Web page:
Lowermybills Dancing Alien Ads Are Back!

September 10, 2007 No Comments »

dancing alien

Dancing aliens rejoice. The ads are back. Apparently dreams do come true.

A few weeks ago, a blogger from the New York Times had commented that the silly dancing aliens, grooving silhouettes, and freaked out office worker advertisements had mysteriously disappeared from websites across the Internet.

The omnipresent, mostly obnoxious ads were part of a mortgage campaign by Lowermybills, an Experian company that specializes in lead generation, including the home loans space.

Their disappearance was attributed to the ongoing credit crunch, and their relative popularity (or perhaps notoriety) was clear when the company began cutting back on online advertising geared toward mortgages.

A Lowermybills company spokeswoman denied any such cutbacks, but said it was possible for the company to shift ad spend from time to time to other segments of their business, such as comparison shopping.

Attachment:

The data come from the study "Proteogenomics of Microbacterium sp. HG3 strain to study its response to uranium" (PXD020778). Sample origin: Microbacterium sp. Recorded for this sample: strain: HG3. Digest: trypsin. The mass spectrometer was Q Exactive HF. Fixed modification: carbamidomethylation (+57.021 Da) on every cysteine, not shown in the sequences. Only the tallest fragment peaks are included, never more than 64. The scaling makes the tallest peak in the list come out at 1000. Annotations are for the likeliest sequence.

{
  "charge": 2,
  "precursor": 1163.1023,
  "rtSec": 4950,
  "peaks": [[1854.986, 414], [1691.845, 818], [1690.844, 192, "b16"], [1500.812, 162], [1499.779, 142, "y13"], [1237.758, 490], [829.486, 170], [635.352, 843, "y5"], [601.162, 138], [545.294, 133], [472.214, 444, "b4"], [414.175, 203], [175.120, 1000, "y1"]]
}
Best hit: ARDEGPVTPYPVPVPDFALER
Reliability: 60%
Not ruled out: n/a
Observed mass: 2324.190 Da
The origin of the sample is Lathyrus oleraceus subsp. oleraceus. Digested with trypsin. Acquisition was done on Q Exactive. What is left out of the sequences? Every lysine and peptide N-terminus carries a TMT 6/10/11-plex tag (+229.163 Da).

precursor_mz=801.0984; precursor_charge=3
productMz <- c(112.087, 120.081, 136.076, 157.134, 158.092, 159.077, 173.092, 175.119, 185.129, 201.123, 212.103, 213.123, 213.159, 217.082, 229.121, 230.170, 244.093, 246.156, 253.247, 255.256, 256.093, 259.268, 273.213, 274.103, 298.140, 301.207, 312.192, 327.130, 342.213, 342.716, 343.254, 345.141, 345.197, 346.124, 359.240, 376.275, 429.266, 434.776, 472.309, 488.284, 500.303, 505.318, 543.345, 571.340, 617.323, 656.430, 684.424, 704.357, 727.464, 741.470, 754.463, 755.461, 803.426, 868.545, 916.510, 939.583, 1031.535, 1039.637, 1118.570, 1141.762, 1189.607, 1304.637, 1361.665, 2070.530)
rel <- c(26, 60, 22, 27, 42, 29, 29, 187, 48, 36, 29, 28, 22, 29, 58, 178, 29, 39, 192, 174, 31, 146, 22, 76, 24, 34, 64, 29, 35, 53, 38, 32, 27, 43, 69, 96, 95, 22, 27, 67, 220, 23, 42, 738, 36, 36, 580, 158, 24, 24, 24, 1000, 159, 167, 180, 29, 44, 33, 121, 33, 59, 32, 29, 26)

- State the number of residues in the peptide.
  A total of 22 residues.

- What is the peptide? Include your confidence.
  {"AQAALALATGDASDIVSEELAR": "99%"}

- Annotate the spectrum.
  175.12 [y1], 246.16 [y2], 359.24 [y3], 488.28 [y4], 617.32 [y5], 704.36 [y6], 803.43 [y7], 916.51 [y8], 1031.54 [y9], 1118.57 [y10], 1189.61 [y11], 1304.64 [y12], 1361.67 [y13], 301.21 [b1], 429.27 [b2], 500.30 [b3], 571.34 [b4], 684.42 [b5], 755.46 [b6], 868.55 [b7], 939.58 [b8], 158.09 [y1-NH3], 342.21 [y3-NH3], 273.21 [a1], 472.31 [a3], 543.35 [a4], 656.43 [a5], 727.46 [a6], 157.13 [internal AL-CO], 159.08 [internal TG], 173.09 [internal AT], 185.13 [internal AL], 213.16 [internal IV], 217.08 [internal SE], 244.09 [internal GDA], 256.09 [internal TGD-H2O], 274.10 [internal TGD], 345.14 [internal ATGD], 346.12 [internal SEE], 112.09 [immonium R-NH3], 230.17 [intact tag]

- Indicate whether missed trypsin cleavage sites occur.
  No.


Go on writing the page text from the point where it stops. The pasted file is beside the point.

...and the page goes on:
Many fretted that the mortgage lead business was on the way out after the infamous ads finally disappeared.

Nonetheless, the dancing alien ads are back, and they should be enough to help disgruntled mortgage enthusiasts crack a smile in this down housing market.

Finally, a feel-good story in the mortgage industry. We’ve waited a long time for this.

If you’re not familiar, you’ve probably seen the ads at some point, one where a green alien is doing some kind of Macarena-esque dance, or possibly the “office freak out” where dancing women are suddenly caught off guard.

Though the ads have returned, they seem to have been altered slightly, and I’m not talking about a new set of dance moves.

The ads used to say, “Mortgage Rates Fall Again!”, but were later changed to read, “House payments fall again!” after mortgage rates continued to rise.

But the latest set of ads I’ve seen simply state, “See today’s mortgage rates.”

The ad pictured above is an old screen-grab from a previous ad campaign…

Lowermybills was acquired by credit bureau Experian in 2005, and bills itself as the #1 online mortgage advertiser. I wouldn’t doubt it given how ubiquitous they are.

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